Motivational Speaker Simon Sinek set the business world alight years ago when he first floated the golden circle concept. The notion that at the heart of successful business was an overwhelming articulation of their why.

Jump forward seven or so years and add in a healthy dose of technological advancement – the resulting shift in customer (and employee) expectations has organisations large and small scrambling to properly articulate their own answers to the ‘why’ question too.

 

So how do you do it?

What’s the process? The special sauce? And, how do you get outside the plane while it’s still flying, to look and remember why on earth you built it in the first place?

The answer is content. More specifically – podcasting.

We’ve held an incredibly transactional view of content in business for such a long time where the output or purpose has dulled the learnings that can be derived from the process (arguably the most valuable element of the exercise).

Yes, the output is a valuable part of the ‘return on investment’ (ROI) equation when engaging in content production. But (and a large one at that), it’s by no means the only part.

The process in the age of ‘why’, plays an even bigger part of the ROI equation.

 

Why podcasting is the answer

A microphone, software to record, and a couple of questions to kick the conversation off is incredibly confronting.

It calls ‘hogwash’ when platitudes or politically correct ideologies bubble to the surface of a conversation.

It’s raw, yet equally affirming. And, somehow it shines a giant spotlight on why your people do what they do.

As the producer of podcasting content, you also get to choose how and when the content is distributed. With this in mind, the flexibility of use for this content is endless! You can keep it tight and share it internally only – such as with your leadership team. Conversely, you could go a little wider to the whole organisation or industry owning a topical conversation. Inevitably – you could end up producing content gold and take it to the world!

Such transparent communication is important. The world over many companies state ‘transparency’ as their core value – and there is a reason for it. By definition, a transparent work culture is where employees communicate openly with peers and customers to exchange ideas and value. A move, that gradually builds trust and pride.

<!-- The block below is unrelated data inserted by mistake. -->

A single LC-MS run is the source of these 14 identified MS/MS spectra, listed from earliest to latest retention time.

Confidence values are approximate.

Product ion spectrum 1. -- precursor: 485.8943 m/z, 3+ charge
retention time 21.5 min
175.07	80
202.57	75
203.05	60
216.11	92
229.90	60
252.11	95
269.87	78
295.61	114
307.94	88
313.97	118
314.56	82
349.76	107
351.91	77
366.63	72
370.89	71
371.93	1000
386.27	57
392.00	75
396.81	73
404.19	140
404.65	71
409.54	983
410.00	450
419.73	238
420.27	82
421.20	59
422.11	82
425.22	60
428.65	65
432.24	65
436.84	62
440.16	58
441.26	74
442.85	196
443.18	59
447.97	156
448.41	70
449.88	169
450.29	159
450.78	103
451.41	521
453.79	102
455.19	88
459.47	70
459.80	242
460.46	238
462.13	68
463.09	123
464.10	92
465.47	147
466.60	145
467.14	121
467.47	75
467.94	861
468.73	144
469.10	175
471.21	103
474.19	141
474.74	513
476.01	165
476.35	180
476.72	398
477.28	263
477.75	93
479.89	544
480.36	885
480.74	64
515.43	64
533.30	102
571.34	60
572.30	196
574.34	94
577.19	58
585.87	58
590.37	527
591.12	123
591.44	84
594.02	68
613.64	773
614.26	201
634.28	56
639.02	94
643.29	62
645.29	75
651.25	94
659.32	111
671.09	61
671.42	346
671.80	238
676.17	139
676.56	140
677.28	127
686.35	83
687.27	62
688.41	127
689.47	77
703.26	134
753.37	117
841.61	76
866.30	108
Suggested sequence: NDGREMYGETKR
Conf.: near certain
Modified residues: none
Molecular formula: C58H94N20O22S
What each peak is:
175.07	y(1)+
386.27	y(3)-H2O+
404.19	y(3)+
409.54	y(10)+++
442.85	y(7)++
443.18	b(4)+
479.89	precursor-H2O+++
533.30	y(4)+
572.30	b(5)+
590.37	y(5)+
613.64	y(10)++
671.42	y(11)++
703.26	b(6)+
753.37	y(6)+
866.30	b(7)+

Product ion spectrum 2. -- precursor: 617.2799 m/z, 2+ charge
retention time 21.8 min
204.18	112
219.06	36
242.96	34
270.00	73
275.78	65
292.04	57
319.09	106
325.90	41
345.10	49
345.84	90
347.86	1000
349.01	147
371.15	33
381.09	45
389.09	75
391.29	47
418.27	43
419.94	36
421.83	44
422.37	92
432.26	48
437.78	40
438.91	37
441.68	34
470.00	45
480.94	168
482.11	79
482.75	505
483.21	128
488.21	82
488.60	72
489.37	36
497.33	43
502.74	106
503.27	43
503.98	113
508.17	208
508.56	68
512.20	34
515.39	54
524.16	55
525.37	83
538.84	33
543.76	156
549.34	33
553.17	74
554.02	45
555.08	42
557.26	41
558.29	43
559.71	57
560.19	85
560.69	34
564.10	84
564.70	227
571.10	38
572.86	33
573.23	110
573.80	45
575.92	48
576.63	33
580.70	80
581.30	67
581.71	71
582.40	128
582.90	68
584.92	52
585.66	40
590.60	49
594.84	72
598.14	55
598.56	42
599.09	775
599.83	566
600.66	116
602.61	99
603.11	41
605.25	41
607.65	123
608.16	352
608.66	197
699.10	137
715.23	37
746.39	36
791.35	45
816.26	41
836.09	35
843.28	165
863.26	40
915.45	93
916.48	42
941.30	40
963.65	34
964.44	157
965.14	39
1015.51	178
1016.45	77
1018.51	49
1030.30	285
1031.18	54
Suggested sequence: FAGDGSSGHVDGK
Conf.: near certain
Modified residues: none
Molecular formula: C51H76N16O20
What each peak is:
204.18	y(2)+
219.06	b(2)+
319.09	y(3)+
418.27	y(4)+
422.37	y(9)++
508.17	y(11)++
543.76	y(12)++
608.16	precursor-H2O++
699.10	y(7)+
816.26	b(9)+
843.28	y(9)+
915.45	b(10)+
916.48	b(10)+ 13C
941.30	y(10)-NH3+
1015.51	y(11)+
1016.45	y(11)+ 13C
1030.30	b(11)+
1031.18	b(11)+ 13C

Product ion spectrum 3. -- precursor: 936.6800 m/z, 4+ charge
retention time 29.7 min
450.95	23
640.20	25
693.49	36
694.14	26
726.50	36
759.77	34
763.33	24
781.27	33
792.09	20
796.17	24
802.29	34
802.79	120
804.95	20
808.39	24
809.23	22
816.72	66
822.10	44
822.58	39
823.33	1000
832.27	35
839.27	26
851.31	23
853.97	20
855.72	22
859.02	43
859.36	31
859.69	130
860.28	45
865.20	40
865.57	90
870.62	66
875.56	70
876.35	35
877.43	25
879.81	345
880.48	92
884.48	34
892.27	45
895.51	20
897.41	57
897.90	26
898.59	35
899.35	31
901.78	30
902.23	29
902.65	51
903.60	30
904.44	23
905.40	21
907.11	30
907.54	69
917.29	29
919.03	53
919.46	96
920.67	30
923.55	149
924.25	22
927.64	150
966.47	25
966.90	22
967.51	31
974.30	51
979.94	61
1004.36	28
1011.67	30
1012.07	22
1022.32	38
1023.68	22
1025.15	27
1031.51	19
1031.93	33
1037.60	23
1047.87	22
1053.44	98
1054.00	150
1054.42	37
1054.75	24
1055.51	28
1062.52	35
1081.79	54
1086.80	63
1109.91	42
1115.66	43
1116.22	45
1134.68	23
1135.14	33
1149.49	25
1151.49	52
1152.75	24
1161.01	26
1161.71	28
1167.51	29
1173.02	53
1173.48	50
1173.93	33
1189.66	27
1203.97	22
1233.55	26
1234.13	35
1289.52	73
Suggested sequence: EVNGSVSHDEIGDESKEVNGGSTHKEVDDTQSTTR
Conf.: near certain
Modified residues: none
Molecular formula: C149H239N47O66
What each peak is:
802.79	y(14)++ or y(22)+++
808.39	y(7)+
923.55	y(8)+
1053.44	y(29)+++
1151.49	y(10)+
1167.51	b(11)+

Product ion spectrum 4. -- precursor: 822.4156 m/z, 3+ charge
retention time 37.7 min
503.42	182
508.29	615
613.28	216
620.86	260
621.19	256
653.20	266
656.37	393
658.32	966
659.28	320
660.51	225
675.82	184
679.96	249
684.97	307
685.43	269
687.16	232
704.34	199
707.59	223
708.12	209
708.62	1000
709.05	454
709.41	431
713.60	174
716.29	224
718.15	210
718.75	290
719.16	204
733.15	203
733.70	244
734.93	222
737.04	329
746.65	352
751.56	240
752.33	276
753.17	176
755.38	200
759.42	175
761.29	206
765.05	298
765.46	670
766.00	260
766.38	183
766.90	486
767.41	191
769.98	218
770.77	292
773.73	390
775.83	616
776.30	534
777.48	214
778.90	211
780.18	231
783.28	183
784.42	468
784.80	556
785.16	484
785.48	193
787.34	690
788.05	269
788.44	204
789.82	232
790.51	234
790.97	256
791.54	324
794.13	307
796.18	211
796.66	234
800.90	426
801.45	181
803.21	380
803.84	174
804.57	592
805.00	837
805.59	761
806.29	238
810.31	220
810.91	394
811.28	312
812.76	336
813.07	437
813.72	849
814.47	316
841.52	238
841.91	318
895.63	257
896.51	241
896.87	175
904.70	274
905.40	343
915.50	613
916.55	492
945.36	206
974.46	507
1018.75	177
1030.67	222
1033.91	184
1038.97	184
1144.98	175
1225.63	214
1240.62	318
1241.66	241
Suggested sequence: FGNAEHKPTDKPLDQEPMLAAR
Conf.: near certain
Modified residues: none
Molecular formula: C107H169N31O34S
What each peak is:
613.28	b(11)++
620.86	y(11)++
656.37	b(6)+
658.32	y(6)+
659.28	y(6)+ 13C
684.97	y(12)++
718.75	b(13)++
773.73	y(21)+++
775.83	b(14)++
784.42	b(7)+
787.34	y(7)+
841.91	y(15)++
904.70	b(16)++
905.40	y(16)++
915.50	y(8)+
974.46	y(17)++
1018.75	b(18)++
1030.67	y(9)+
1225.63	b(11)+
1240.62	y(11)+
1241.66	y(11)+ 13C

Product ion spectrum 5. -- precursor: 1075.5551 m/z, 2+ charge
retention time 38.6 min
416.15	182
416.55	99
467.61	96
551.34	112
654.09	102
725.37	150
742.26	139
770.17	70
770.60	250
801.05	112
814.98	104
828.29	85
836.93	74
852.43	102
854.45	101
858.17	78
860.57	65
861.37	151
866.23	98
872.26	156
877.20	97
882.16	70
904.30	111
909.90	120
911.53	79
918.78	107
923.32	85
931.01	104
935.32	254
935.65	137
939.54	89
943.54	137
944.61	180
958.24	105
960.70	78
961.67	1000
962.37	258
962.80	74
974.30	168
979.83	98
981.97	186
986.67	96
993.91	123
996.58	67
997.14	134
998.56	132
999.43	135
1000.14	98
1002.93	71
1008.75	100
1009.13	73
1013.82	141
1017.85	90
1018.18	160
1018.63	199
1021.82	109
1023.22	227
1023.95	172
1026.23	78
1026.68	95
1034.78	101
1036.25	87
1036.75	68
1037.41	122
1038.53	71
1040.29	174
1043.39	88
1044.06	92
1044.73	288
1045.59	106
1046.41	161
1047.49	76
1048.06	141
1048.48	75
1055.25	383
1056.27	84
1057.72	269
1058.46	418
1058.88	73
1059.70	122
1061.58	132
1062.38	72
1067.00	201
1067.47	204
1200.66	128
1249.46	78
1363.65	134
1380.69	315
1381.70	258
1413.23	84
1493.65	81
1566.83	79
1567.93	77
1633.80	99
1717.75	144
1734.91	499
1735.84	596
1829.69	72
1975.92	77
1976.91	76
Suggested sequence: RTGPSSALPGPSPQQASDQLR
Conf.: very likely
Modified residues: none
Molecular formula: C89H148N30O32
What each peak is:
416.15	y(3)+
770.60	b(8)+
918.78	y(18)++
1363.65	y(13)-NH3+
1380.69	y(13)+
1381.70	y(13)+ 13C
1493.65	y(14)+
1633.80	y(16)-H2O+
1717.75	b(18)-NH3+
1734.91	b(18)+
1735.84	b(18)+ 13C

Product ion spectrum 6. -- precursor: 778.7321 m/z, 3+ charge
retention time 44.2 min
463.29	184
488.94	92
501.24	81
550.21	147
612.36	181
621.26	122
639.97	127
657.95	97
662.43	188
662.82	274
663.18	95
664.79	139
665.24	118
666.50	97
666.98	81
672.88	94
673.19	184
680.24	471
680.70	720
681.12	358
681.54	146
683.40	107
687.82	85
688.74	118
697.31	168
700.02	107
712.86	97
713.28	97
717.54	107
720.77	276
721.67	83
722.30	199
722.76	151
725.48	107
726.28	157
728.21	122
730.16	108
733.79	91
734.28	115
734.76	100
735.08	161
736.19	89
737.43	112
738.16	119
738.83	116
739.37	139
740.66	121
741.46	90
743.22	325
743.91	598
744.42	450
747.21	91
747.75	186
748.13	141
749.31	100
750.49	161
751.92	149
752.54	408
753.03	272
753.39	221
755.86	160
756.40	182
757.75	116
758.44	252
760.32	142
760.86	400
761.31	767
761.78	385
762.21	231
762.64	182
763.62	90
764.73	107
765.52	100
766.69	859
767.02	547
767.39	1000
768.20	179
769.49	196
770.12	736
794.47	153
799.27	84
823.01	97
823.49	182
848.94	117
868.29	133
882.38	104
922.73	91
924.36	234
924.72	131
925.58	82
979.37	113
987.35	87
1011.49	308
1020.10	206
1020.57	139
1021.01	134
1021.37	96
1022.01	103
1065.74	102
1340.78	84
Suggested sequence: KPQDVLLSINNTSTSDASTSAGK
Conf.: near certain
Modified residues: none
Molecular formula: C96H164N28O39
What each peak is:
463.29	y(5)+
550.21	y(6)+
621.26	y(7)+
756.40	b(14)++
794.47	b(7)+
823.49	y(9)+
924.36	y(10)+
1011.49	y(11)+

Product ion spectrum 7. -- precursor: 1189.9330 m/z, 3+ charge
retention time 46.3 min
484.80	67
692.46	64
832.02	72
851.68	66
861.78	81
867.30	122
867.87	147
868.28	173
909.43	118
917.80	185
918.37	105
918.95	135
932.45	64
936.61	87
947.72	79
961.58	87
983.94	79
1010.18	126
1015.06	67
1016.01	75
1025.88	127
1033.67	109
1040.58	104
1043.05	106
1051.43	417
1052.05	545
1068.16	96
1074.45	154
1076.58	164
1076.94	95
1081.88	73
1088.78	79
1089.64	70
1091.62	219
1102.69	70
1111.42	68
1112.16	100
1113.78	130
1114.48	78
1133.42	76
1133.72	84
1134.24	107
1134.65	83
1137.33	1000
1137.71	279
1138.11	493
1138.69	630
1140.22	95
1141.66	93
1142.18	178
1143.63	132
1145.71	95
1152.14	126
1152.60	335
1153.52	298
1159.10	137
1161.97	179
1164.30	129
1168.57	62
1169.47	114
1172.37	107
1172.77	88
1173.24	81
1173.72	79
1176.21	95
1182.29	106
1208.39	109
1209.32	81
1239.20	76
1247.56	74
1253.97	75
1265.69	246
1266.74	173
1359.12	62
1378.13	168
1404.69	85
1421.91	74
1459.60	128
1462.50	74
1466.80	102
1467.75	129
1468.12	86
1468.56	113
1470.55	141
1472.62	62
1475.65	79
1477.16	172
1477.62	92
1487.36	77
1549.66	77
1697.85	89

It’s about involving everyone in the business journey and giving visibility of what the company is about, and what your vision is. Gone are the days where you hold your cards close to your chest. The proliferation of data means that doing so can be detrimental to trust levels.

So podcasting sounds great – but how to I get started?

The great thing is, when process is your key driver in the ROI on content production, you’re creating value for your business the second your mouth opens.

It’s this outcome that has seen HERA place value on the development of an in-house media room – Putatara. Our goal? To ensure you have a facility that you can utilise to get your messaging out and support your business development initiatives to remain relevant in a highly competitive market.

We recognise that the most innovative companies combine selective transparency with strong ideology about the nature of their business. In other words – they build and validate their work with a well-defined group of employees that bring value to the end user, and they share this openly so that their end users know it.

Our team is on standby to help you carve out a strong communications strategy so you can connect with your key stakeholders. We also hope this will lead to a stronger industry that Kiwi’s can relate to – by sharing our heart story, our innovation, our people, our purpose.

In time like these, where COVID-19 has completely disrupted our business as usual – investing in a digital strategy is no longer a nice to have, but a must have!

If you’re interested to find out more, or be part of this amazing initiative, feel free to get in touch with me! Email [email protected] or call on +64 21 996 794.